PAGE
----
|P2||0.25 (±0.012)||26.0b-e (±1.19)||78.4 (±3.61)||45b (±2.06)||123||14.8 (±0.68)||19b (±0.88)|
|P4||0.28 (±0.013)||23.7e (±1.09)||58c (±2.66)||44b (±2.03)||102||10.0ef (±0.46)||13 (±0.6)|
|P5||0.20d (±0.009)||23.7e (±1.09)||57c (±2.62)||37cd (±1.71)||94||11.3b-f (±0.52)||1d (±0.78)|
|P13||0.22c (±0.010)||24.2de (±1.11)||43e (±1.98)||39c (±1.81)||82||10.8c-f (±0.5)||15 (±0.69)|
|P14||0.20d (±0.009)||25.1c-e (±1.15)||44de(±2.03)||38cd (±1.73)||82||10.4d-f (±0.48)||14 (±0.65)|
|P17||0.30a (±0.014)||36.2 (±1.66)||69.1a (±3.18)||83.1 (±3.83)||152||31.6 (±1.46)||23 (±1.06)|
|P20||0.20d (±0.009)||31.1a (±1.43)||44de (±2.04)||62.1 (±2.86)||106||22 (±1.01)||20a (±0.92)|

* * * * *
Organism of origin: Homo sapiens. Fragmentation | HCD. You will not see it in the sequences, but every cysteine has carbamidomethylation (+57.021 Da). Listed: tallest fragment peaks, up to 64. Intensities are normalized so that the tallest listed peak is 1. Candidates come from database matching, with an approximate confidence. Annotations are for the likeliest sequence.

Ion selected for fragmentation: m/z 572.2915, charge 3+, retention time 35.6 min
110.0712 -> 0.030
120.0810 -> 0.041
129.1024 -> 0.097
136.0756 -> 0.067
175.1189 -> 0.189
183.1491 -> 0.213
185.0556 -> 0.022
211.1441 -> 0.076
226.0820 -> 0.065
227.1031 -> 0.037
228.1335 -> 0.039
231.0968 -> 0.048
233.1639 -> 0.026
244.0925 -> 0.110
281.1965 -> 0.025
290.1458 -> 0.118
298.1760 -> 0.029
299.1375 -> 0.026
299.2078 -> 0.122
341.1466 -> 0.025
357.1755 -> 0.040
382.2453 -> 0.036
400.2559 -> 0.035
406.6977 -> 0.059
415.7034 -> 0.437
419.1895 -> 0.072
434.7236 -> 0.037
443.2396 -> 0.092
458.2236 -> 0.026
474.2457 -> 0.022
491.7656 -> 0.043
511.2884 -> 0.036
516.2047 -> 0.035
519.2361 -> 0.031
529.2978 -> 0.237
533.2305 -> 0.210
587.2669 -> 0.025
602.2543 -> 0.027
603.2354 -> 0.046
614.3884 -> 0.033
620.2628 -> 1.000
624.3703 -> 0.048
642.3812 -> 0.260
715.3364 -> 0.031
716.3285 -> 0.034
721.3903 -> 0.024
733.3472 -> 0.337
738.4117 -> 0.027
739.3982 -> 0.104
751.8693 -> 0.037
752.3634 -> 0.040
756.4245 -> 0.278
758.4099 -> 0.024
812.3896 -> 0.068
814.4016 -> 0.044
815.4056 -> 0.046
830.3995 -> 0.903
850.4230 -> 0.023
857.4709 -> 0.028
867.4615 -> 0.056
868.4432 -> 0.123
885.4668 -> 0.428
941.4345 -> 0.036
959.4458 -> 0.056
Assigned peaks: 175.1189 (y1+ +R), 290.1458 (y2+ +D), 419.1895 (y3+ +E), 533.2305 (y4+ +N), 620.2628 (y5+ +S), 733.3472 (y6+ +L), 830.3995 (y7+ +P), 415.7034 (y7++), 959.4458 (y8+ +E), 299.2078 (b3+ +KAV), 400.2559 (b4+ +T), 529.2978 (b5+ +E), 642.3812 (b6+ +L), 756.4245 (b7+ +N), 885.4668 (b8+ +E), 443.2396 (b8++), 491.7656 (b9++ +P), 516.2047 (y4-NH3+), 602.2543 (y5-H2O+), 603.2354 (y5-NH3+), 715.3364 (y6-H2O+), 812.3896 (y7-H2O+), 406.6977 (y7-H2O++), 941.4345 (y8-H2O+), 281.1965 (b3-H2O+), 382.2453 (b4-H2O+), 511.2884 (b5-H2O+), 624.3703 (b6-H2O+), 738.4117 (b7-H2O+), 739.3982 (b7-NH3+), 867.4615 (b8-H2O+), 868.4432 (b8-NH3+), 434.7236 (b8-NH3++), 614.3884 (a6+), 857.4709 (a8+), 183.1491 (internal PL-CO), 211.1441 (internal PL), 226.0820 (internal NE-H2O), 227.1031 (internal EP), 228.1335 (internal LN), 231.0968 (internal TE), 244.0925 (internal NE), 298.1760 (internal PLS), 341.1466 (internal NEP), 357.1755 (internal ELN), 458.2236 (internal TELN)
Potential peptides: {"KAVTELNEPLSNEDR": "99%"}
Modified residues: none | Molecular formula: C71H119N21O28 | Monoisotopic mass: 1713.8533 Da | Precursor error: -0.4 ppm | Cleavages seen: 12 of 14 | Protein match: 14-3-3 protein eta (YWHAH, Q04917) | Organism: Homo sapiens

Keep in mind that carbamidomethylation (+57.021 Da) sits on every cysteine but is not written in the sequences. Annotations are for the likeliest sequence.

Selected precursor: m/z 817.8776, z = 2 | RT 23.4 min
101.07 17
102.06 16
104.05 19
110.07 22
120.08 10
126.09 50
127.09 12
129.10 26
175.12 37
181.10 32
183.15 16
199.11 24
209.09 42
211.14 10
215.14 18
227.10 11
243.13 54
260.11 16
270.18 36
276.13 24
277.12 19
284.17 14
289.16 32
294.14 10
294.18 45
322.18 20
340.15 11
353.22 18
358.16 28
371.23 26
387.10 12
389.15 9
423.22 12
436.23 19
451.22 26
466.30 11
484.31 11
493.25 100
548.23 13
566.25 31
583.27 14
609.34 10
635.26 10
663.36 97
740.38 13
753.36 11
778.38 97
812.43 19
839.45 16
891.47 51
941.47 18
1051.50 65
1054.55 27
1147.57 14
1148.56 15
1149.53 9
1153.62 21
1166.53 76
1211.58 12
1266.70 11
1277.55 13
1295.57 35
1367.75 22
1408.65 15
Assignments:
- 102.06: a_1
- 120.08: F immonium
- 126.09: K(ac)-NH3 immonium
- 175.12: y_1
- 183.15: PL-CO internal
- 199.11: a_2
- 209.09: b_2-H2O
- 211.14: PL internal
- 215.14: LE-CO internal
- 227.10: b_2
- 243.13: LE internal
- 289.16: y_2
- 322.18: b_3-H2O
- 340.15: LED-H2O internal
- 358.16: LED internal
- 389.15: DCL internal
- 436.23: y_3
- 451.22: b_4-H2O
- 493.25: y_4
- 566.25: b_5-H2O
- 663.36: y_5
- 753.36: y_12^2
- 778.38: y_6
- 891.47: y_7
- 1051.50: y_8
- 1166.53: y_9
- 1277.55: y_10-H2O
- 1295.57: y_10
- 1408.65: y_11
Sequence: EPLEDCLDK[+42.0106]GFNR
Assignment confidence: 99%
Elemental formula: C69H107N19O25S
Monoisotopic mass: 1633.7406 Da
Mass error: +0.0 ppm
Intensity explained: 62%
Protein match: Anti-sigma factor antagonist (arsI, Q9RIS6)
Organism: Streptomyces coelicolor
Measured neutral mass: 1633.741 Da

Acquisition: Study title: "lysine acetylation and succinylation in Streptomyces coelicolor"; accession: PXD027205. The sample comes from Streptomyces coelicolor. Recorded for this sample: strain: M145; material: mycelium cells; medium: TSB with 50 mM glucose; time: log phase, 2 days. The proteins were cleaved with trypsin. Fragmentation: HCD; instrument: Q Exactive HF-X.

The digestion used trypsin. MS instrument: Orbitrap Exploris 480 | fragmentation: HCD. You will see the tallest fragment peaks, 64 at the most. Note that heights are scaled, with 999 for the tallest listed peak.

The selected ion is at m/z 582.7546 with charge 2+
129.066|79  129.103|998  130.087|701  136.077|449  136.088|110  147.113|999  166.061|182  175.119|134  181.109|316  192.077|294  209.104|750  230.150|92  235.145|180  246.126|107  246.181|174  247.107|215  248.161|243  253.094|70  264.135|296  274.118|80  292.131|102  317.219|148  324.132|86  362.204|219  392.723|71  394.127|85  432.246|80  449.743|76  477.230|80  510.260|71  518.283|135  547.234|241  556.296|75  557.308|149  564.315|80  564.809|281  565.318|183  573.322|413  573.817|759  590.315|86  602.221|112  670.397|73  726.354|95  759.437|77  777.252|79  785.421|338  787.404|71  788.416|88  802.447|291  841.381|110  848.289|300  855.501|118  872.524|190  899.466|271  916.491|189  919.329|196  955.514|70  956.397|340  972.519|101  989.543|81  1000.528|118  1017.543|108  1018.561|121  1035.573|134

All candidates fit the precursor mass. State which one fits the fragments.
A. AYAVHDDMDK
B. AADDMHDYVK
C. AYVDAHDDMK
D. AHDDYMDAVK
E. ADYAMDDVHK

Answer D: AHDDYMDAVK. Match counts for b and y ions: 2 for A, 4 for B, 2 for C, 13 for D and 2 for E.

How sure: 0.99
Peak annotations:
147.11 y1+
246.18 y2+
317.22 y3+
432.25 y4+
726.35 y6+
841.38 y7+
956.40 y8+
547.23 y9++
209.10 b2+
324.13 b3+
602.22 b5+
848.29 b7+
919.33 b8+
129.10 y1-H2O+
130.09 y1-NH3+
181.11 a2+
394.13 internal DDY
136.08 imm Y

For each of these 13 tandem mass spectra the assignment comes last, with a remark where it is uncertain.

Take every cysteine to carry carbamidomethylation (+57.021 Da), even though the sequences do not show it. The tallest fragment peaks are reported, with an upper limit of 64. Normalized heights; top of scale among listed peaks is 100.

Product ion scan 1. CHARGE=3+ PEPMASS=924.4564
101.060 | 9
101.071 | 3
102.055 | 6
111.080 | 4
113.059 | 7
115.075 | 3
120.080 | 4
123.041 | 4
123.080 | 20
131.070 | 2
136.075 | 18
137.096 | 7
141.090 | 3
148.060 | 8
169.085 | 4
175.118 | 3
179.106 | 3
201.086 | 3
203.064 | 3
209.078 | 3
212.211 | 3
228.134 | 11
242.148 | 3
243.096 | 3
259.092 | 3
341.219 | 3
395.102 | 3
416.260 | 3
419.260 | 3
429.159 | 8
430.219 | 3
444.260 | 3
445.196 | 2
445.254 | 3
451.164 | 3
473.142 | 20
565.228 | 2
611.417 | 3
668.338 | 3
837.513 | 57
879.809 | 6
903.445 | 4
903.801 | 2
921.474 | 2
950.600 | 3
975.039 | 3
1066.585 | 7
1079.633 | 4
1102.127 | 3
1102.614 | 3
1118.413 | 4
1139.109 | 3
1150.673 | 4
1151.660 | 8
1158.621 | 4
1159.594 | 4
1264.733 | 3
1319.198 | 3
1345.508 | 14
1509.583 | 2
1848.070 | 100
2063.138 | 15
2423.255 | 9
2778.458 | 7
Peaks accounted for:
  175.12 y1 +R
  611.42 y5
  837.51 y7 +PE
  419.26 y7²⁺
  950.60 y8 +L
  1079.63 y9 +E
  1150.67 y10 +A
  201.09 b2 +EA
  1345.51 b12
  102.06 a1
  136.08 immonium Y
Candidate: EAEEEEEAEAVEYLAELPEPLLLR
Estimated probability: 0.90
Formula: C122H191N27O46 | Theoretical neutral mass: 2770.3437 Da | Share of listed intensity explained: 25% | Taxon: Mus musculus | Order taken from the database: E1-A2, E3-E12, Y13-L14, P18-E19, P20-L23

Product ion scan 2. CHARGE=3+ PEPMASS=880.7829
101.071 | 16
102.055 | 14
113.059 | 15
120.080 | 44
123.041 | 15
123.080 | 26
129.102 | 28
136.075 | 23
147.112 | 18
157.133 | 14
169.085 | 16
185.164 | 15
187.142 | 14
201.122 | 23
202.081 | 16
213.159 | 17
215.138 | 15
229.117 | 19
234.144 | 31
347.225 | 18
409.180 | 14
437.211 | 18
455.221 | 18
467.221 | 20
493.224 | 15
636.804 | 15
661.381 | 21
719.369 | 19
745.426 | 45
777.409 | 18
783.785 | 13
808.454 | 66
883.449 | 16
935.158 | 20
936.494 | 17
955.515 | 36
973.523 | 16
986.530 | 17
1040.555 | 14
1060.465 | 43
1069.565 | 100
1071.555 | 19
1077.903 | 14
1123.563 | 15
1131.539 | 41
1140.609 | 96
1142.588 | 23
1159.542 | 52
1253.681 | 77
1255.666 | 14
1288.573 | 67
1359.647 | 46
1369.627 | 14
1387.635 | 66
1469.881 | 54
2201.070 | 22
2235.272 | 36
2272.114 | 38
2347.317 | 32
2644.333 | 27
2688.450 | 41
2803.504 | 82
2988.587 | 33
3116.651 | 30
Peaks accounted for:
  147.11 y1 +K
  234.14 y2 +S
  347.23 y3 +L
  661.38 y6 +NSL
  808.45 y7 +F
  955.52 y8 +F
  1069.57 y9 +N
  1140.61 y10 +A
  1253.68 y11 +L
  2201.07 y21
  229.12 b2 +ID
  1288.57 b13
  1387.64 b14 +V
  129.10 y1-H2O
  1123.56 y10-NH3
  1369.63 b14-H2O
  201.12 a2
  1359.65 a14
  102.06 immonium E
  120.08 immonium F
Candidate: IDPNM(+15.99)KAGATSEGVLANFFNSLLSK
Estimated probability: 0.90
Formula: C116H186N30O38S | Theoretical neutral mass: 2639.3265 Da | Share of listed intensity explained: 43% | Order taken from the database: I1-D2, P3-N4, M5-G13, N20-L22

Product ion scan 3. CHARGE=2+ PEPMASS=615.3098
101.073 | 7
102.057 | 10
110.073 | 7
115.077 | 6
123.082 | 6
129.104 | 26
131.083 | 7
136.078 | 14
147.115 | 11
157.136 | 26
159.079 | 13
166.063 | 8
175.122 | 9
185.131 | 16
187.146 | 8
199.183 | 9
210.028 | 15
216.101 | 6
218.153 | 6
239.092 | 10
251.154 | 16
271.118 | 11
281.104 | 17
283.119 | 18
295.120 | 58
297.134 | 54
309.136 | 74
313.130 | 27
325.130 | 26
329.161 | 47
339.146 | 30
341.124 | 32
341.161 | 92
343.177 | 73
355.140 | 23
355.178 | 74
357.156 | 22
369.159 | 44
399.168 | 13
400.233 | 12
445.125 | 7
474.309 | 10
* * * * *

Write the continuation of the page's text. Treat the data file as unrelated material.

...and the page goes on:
|P21||0.20d (±0.009)||25.3c-e (±1.16)||56c (±2.58)||45b (±2.07)||101||12.4ab (±0.57)||17d (±0.78)|
|P22||0.23b (±0.011)||32.2a (±1.48)||63.6b (±2.93)||68a (±3.15)||132||27 (±1.24)||22 (±1.01)|
|P23||0.23b (±0.011)||28.2b (±1.3)||61b (±2.81)||67a (±3.08)||128||24 (±1.11)||21 (±0.97)|
|P28||0.18 (±0.008)||24.5c-e (±1.29)||61b (±2.81)||38cd (±1.76)||99||12.8a (±0.59)||19b (±0.88)|
|P29||0.22c (±0.010)||25.2c-e (±1.16)||56c (±2.58)||35d (±1.63)||91||12.2a-c (±0.56)||18c (±0.83)|
|P35||0.20d (±0.009)||26.8bc (±1.23)||66.9a (±3.08)||44b (±2.04)||111||12.4ab (±0.57)||18c (±0.83)|
|Control||0.17 (±0.008)||20.2 (±0.93)||30 (±1.38)||31.1 (±1.43)||61||9.8f(±0.45)||8 (±0.37)|
values superscribed by same letter are not significantly different according to fisher’s lsd test (P<0.05). values in the parentheses are standard errors of means.
RV=Root volume; RL=Root length; SL=Shoot length; RDW/ SDW= Root, shoot dry weight TDM=Total Dry Mass; R-S ratio=Root-shoot ratio; LA= Leaf area *means of two independent experiments with six replicates each time. values in the parentheses are standard errors of means.